By Emily Eveland
By Sarah Stanley-Ayre
By CP Staff
By Zach McCormick
By Jack Spencer
By Sarah Stanley-Ayre
By Rob van Alstyne
By Zach McCormick
Wrath of the Math
"THE STATE OF hip-hop today is like hookers and politics," Jeru spits on "Whatever," one of a number of tracks on his cranky new platter that lambastes the materialistic hypocrisy of fake MCs. But Jeru positions his image in the hip-hop game with an agility most politicians would envy. His emphasis on rhyme skills over gats as a source of power gives sustenance to the anti-gangstas (and affirms the old-school East Coast influence on this Brooklynite), while the hardness of those skills--the snideness of his tone, the mastery of his slang, the strength of his flow--signifies that his bile is directed more at the pretenders than at the gangsta lifestyle itself.
Wrath of the Math is an unabashedly reactionary album rimmed with righteous anger and paranoia, "created to SAVE hip-hop and the minds of the people who listen to it," Jeru says in the liner notes. As defender of an art form under siege, he's out to expose the enemy, and doesn't mind naming names: Bad Boy Entertainment executive Sean "Puffy" Combs is accused of kidnapping hip hop in the satirical narrative "One Day" and also gets disparaged on "Me Or The Papes," while the Fugees get called out (presumably for mixing hip hop and r&b) on "Black Cowboys."
As on Jeru's debut, The Sun Rises in the East, he also wants us to know that he is decidedly not gay, and that most of the women he deals with are useless gold diggers. Claiming he was "misunderstood" on "Da Bichez," Jeru supposedly clarifies by saying the generic hate terms he invokes only apply to some women. Two tunes--"Not The Average" and "Me Or The Papes"--again detail the perfidy of these women at some length. Truth is, Jeru has yet to focus a tune on women who aren't "bichez."
So why, despite this, is Wrath of the Math one of the year's better hip-hop records? Mostly because Jeru continues to work with DJ Premier, the best soundscape artist in hip hop. Punch up any track on Match and he'll harness your imagination with mixes that range from the raga vibe of "Frustrated Nigger" to the fat molasses pastiche of "Whatever" to the burbling yet techno-clinical sheen of "Physical Stamina" to the spare funk of "Ya Playin' Yaself." Jeru concedes in the press kit that he doesn't write the raps without the inspiration of Premier's mix, and the result is a creative, unified flow.
But Jeru is also a hell of a wordsmith, which is more apparent the more you agree with his message, as on the awesome "Scientifical Madness," which takes a big-picture, socio-political view of things and rails against a racist government rather than those who fail to pass his hip-hop purity test. On those galvanizing occasions, you see how Jeru is heir to the proud tradition of KRS-One, and with a better DJ to back him up. (Britt Robson)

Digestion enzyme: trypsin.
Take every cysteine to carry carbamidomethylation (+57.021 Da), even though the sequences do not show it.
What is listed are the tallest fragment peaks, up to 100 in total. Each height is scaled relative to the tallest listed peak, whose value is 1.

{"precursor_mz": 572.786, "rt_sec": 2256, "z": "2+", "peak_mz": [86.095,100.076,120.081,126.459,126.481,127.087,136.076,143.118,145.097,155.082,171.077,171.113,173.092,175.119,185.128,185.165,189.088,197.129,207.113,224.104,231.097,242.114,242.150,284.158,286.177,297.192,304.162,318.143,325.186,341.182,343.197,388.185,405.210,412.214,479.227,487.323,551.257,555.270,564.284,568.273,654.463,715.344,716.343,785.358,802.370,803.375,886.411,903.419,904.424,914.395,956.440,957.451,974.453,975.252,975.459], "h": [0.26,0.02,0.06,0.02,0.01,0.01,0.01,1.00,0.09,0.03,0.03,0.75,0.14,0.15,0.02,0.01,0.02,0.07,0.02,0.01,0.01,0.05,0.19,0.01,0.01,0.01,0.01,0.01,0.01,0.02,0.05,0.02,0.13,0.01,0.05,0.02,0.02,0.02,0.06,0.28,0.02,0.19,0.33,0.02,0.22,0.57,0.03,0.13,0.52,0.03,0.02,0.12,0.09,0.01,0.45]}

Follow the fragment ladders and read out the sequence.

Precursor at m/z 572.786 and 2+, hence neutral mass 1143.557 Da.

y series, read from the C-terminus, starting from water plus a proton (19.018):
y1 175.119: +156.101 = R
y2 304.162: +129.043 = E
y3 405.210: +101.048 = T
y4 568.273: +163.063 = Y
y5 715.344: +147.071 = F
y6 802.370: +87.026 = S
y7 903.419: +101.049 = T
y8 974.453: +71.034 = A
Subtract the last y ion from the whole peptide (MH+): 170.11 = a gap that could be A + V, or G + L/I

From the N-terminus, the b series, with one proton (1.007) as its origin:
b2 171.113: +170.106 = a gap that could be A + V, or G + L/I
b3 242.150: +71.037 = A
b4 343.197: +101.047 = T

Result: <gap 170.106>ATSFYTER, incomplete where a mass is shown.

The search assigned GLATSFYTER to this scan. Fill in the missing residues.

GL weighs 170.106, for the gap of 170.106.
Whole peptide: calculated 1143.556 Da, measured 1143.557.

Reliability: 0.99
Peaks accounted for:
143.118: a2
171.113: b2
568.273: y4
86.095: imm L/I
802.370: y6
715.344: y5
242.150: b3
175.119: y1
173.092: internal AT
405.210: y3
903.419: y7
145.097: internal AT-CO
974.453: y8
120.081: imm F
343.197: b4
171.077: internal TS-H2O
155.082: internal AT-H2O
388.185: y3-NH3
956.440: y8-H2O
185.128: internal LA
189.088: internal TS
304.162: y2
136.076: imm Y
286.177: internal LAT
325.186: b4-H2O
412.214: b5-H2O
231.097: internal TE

The Doctor Came at Dawn
WHILE RADIO EMBRACES tuneless screaming for the first time ever (thank you, Tracy Bonham), underground music seems to get quieter and quieter. Low, for instance, lets haunting vocals give the band's slo-mo pop its weight and momentum, while Yo La Tengo, Sonic Youth and Fugazi continue to find their freshest material in quiet moments. But Bill Calahan, a.k.a. Smog, has released an album of songs so quiet they're hardly there at all. With mournful melodies put to strings, guitar and piano accompaniment (Callahan plays all the instruments), The Doctor Came at Dawn is the sound of songs stripped to skeletons, standing there shivering.
Callahan is a kindred spirit of (and a likely influence on) Lou Barlow and Beck, and his no-fi experiments have traditionally used just a few elements per cut--tape loops, distorted vocals, an electric guitar strum or a piano bang--to sear a song into one's brain. His best album, Julius Caesar, married his growing skills as a metaphorist to his bedroom-tape experimental weirdness: Listen to the crude Stones sampling on his I-feel-good anthem "I am Star Wars!" Now, presumably, Callahan wants to be taken seriously as a songwriter. And he should be. Lyrics like "You took pride in your lies/You used to pay more attention to details" are unforced poetry. My only complaint is that this grey little album will reach only Smog fans, and that his ready-for-the-overground talent will remain forever underground. Shhhhh! Listen. (Peter Scholtes)